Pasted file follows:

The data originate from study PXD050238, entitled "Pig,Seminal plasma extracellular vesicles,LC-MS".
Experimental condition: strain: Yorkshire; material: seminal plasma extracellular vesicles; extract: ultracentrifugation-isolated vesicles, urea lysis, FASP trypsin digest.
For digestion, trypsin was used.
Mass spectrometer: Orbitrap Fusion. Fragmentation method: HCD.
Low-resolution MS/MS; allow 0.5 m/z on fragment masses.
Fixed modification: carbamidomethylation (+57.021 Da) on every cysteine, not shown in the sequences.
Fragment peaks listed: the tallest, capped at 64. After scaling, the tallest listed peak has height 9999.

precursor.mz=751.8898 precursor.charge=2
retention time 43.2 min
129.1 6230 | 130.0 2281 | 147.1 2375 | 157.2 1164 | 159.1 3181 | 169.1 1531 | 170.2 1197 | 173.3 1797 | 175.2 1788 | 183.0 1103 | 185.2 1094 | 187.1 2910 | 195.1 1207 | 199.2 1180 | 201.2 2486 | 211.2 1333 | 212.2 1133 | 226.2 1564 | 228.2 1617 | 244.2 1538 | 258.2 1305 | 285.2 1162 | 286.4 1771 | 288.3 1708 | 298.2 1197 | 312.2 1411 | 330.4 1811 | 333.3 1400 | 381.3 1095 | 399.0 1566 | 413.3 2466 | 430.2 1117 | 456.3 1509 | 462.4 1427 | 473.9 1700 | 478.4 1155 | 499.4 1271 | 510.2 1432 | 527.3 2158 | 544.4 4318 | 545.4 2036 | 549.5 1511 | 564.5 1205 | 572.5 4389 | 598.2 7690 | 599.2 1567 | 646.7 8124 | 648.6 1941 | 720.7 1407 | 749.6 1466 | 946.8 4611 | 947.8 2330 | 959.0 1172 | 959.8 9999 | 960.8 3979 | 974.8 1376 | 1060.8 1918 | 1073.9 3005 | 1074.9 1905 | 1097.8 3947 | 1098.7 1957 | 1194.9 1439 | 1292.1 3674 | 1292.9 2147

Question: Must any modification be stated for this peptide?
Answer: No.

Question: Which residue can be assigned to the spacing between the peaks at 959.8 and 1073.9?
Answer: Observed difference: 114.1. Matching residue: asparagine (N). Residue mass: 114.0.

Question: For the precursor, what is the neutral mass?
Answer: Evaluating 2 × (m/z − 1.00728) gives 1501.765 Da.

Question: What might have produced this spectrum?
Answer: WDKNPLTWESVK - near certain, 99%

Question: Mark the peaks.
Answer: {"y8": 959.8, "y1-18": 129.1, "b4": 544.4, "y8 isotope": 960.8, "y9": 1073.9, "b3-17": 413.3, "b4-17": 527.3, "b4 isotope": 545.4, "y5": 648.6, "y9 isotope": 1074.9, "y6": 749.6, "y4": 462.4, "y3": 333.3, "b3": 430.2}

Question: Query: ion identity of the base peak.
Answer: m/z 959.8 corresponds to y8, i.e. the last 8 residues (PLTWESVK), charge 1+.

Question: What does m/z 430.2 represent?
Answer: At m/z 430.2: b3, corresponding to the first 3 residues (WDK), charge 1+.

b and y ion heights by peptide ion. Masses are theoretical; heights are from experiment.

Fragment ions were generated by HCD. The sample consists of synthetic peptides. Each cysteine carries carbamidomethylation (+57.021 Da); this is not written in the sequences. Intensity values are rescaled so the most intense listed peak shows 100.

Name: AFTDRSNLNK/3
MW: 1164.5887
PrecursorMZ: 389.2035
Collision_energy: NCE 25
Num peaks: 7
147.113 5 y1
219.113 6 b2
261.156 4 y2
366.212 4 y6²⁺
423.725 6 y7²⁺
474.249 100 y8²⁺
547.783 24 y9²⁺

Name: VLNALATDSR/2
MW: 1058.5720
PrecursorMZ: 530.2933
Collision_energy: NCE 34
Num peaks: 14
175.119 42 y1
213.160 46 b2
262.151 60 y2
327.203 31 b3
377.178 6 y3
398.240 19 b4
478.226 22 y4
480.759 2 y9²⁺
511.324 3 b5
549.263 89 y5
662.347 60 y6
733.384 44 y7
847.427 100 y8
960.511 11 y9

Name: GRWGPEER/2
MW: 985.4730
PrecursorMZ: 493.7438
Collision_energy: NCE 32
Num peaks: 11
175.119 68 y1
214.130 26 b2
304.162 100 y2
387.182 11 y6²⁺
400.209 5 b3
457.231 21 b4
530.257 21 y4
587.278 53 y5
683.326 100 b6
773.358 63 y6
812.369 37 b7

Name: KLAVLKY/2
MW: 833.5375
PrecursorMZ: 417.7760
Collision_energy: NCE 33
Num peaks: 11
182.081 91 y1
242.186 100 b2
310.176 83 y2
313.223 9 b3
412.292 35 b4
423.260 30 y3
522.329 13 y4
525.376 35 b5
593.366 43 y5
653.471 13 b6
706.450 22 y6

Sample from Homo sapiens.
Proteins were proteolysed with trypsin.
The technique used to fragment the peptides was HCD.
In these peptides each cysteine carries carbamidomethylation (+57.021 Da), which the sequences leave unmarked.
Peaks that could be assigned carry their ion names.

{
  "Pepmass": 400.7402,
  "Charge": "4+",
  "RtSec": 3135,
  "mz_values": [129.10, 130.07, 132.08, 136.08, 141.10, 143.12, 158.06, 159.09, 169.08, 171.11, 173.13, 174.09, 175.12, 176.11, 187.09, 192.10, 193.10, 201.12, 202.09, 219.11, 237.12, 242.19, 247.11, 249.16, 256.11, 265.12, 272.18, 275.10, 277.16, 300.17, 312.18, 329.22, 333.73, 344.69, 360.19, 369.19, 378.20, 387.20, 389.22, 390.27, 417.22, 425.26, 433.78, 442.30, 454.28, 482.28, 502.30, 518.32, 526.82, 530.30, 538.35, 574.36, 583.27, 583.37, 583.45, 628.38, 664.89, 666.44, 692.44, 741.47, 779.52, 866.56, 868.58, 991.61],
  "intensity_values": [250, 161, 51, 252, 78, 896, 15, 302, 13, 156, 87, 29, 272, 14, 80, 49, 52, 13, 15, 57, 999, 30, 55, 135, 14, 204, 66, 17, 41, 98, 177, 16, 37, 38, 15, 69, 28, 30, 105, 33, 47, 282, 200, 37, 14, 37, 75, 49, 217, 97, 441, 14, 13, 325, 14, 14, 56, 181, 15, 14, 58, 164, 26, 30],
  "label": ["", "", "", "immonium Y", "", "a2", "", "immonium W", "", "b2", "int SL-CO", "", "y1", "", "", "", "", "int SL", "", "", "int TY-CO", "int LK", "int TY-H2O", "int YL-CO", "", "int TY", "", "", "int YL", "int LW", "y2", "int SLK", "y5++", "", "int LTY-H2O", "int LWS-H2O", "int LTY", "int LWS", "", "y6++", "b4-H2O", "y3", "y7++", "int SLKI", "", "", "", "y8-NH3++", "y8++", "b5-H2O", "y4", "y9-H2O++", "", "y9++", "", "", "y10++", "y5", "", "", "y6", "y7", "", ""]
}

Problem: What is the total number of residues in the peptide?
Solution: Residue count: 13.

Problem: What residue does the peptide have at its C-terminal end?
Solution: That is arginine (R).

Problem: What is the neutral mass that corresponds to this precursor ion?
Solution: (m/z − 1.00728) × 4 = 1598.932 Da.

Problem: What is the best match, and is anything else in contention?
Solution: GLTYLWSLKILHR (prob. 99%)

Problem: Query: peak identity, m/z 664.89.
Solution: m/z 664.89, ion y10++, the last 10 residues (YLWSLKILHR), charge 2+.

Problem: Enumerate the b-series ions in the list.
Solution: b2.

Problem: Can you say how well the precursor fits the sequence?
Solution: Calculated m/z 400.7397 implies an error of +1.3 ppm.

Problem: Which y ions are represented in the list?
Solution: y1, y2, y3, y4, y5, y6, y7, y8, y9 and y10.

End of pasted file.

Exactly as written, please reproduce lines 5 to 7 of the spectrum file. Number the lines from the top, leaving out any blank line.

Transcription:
Low-resolution MS/MS; allow 0.5 m/z on fragment masses.
Fixed modification: carbamidomethylation (+57.021 Da) on every cysteine, not shown in the sequences.
Fragment peaks listed: the tallest, capped at 64. After scaling, the tallest listed peak has height 9999.